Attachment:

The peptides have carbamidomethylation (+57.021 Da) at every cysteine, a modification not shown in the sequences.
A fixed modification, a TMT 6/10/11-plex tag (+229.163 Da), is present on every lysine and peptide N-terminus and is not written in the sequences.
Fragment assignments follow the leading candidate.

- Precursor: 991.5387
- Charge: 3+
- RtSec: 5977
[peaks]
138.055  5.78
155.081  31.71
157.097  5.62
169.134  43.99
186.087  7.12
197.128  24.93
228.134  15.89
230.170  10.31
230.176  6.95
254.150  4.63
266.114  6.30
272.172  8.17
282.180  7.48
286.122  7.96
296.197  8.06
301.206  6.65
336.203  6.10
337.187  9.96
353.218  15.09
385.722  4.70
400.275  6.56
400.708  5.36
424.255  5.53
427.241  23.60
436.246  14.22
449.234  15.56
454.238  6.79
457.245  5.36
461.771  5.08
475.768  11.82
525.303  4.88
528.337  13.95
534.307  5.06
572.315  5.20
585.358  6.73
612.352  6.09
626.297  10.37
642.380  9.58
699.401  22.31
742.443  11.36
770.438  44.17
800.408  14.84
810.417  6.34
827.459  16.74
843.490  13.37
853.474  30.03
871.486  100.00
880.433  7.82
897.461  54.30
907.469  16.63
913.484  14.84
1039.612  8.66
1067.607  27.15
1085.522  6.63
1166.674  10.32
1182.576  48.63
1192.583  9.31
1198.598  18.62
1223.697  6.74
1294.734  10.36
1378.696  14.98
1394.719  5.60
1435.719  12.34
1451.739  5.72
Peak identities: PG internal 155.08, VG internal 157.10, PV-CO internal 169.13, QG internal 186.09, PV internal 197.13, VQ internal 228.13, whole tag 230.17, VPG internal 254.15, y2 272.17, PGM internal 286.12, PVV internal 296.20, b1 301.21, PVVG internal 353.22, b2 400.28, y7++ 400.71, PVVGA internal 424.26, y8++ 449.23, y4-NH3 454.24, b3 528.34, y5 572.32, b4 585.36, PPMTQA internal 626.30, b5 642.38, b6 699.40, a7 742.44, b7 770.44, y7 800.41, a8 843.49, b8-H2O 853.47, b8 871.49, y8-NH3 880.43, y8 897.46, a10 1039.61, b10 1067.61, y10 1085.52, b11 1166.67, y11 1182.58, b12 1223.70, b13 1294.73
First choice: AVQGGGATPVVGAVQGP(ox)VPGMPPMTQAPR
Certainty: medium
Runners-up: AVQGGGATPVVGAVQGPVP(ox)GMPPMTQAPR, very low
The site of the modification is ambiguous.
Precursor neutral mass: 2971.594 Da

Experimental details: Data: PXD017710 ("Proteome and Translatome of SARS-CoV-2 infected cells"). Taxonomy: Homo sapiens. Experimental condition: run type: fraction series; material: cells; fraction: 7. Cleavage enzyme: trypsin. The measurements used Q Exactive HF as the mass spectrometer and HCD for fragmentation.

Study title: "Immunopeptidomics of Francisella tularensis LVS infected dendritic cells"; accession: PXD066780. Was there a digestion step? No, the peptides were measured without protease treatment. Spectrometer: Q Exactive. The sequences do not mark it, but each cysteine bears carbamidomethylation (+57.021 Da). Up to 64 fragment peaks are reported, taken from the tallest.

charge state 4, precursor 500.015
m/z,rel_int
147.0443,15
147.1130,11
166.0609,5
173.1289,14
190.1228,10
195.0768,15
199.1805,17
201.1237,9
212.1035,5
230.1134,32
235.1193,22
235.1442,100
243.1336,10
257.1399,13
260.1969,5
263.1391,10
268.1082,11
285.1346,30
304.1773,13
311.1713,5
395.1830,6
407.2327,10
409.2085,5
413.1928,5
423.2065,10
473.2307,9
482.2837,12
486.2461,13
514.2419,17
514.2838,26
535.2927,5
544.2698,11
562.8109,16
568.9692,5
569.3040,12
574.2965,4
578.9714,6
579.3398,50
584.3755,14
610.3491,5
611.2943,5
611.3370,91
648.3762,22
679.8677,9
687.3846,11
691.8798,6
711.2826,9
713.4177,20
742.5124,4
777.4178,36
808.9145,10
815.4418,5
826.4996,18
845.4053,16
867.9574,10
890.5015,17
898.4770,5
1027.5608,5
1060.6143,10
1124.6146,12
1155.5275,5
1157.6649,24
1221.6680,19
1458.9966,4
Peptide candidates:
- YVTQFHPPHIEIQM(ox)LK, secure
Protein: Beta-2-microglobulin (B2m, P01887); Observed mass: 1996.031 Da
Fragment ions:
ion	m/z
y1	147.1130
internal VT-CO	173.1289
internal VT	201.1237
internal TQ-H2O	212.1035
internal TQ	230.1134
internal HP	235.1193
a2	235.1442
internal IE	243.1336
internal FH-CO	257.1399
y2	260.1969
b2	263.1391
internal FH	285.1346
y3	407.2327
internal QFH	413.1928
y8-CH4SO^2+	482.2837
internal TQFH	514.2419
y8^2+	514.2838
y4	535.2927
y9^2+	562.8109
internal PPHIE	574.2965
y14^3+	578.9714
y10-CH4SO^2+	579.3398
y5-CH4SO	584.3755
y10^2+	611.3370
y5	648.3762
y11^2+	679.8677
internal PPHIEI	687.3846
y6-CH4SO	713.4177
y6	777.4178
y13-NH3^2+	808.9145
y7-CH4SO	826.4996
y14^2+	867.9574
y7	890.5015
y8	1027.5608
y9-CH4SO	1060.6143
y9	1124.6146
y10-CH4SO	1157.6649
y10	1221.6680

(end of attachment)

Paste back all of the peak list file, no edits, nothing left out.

The peptides have carbamidomethylation (+57.021 Da) at every cysteine, a modification not shown in the sequences.
A fixed modification, a TMT 6/10/11-plex tag (+229.163 Da), is present on every lysine and peptide N-terminus and is not written in the sequences.
Fragment assignments follow the leading candidate.

- Precursor: 991.5387
- Charge: 3+
- RtSec: 5977
[peaks]
138.055  5.78
155.081  31.71
157.097  5.62
169.134  43.99
186.087  7.12
197.128  24.93
228.134  15.89
230.170  10.31
230.176  6.95
254.150  4.63
266.114  6.30
272.172  8.17
282.180  7.48
286.122  7.96
296.197  8.06
301.206  6.65
336.203  6.10
337.187  9.96
353.218  15.09
385.722  4.70
400.275  6.56
400.708  5.36
424.255  5.53
427.241  23.60
436.246  14.22
449.234  15.56
454.238  6.79
457.245  5.36
461.771  5.08
475.768  11.82
525.303  4.88
528.337  13.95
534.307  5.06
572.315  5.20
585.358  6.73
612.352  6.09
626.297  10.37
642.380  9.58
699.401  22.31
742.443  11.36
770.438  44.17
800.408  14.84
810.417  6.34
827.459  16.74
843.490  13.37
853.474  30.03
871.486  100.00
880.433  7.82
897.461  54.30
907.469  16.63
913.484  14.84
1039.612  8.66
1067.607  27.15
1085.522  6.63
1166.674  10.32
1182.576  48.63
1192.583  9.31
1198.598  18.62
1223.697  6.74
1294.734  10.36
1378.696  14.98
1394.719  5.60
1435.719  12.34
1451.739  5.72
Peak identities: PG internal 155.08, VG internal 157.10, PV-CO internal 169.13, QG internal 186.09, PV internal 197.13, VQ internal 228.13, whole tag 230.17, VPG internal 254.15, y2 272.17, PGM internal 286.12, PVV internal 296.20, b1 301.21, PVVG internal 353.22, b2 400.28, y7++ 400.71, PVVGA internal 424.26, y8++ 449.23, y4-NH3 454.24, b3 528.34, y5 572.32, b4 585.36, PPMTQA internal 626.30, b5 642.38, b6 699.40, a7 742.44, b7 770.44, y7 800.41, a8 843.49, b8-H2O 853.47, b8 871.49, y8-NH3 880.43, y8 897.46, a10 1039.61, b10 1067.61, y10 1085.52, b11 1166.67, y11 1182.58, b12 1223.70, b13 1294.73
First choice: AVQGGGATPVVGAVQGP(ox)VPGMPPMTQAPR
Certainty: medium
Runners-up: AVQGGGATPVVGAVQGPVP(ox)GMPPMTQAPR, very low
The site of the modification is ambiguous.
Precursor neutral mass: 2971.594 Da

Experimental details: Data: PXD017710 ("Proteome and Translatome of SARS-CoV-2 infected cells"). Taxonomy: Homo sapiens. Experimental condition: run type: fraction series; material: cells; fraction: 7. Cleavage enzyme: trypsin. The measurements used Q Exactive HF as the mass spectrometer and HCD for fragmentation.

Study title: "Immunopeptidomics of Francisella tularensis LVS infected dendritic cells"; accession: PXD066780. Was there a digestion step? No, the peptides were measured without protease treatment. Spectrometer: Q Exactive. The sequences do not mark it, but each cysteine bears carbamidomethylation (+57.021 Da). Up to 64 fragment peaks are reported, taken from the tallest.

charge state 4, precursor 500.015
m/z,rel_int
147.0443,15
147.1130,11
166.0609,5
173.1289,14
190.1228,10
195.0768,15
199.1805,17
201.1237,9
212.1035,5
230.1134,32
235.1193,22
235.1442,100
243.1336,10
257.1399,13
260.1969,5
263.1391,10
268.1082,11
285.1346,30
304.1773,13
311.1713,5
395.1830,6
407.2327,10
409.2085,5
413.1928,5
423.2065,10
473.2307,9
482.2837,12
486.2461,13
514.2419,17
514.2838,26
535.2927,5
544.2698,11
562.8109,16
568.9692,5
569.3040,12
574.2965,4
578.9714,6
579.3398,50
584.3755,14
610.3491,5
611.2943,5
611.3370,91
648.3762,22
679.8677,9
687.3846,11
691.8798,6
711.2826,9
713.4177,20
742.5124,4
777.4178,36
808.9145,10
815.4418,5
826.4996,18
845.4053,16
867.9574,10
890.5015,17
898.4770,5
1027.5608,5
1060.6143,10
1124.6146,12
1155.5275,5
1157.6649,24
1221.6680,19
1458.9966,4
Peptide candidates:
- YVTQFHPPHIEIQM(ox)LK, secure
Protein: Beta-2-microglobulin (B2m, P01887); Observed mass: 1996.031 Da
Fragment ions:
ion	m/z
y1	147.1130
internal VT-CO	173.1289
internal VT	201.1237
internal TQ-H2O	212.1035
internal TQ	230.1134
internal HP	235.1193
a2	235.1442
internal IE	243.1336
internal FH-CO	257.1399
y2	260.1969
b2	263.1391
internal FH	285.1346
y3	407.2327
internal QFH	413.1928
y8-CH4SO^2+	482.2837
internal TQFH	514.2419
y8^2+	514.2838
y4	535.2927
y9^2+	562.8109
internal PPHIE	574.2965
y14^3+	578.9714
y10-CH4SO^2+	579.3398
y5-CH4SO	584.3755
y10^2+	611.3370
y5	648.3762
y11^2+	679.8677
internal PPHIEI	687.3846
y6-CH4SO	713.4177
y6	777.4178
y13-NH3^2+	808.9145
y7-CH4SO	826.4996
y14^2+	867.9574
y7	890.5015
y8	1027.5608
y9-CH4SO	1060.6143
y9	1124.6146
y10-CH4SO	1157.6649
y10	1221.6680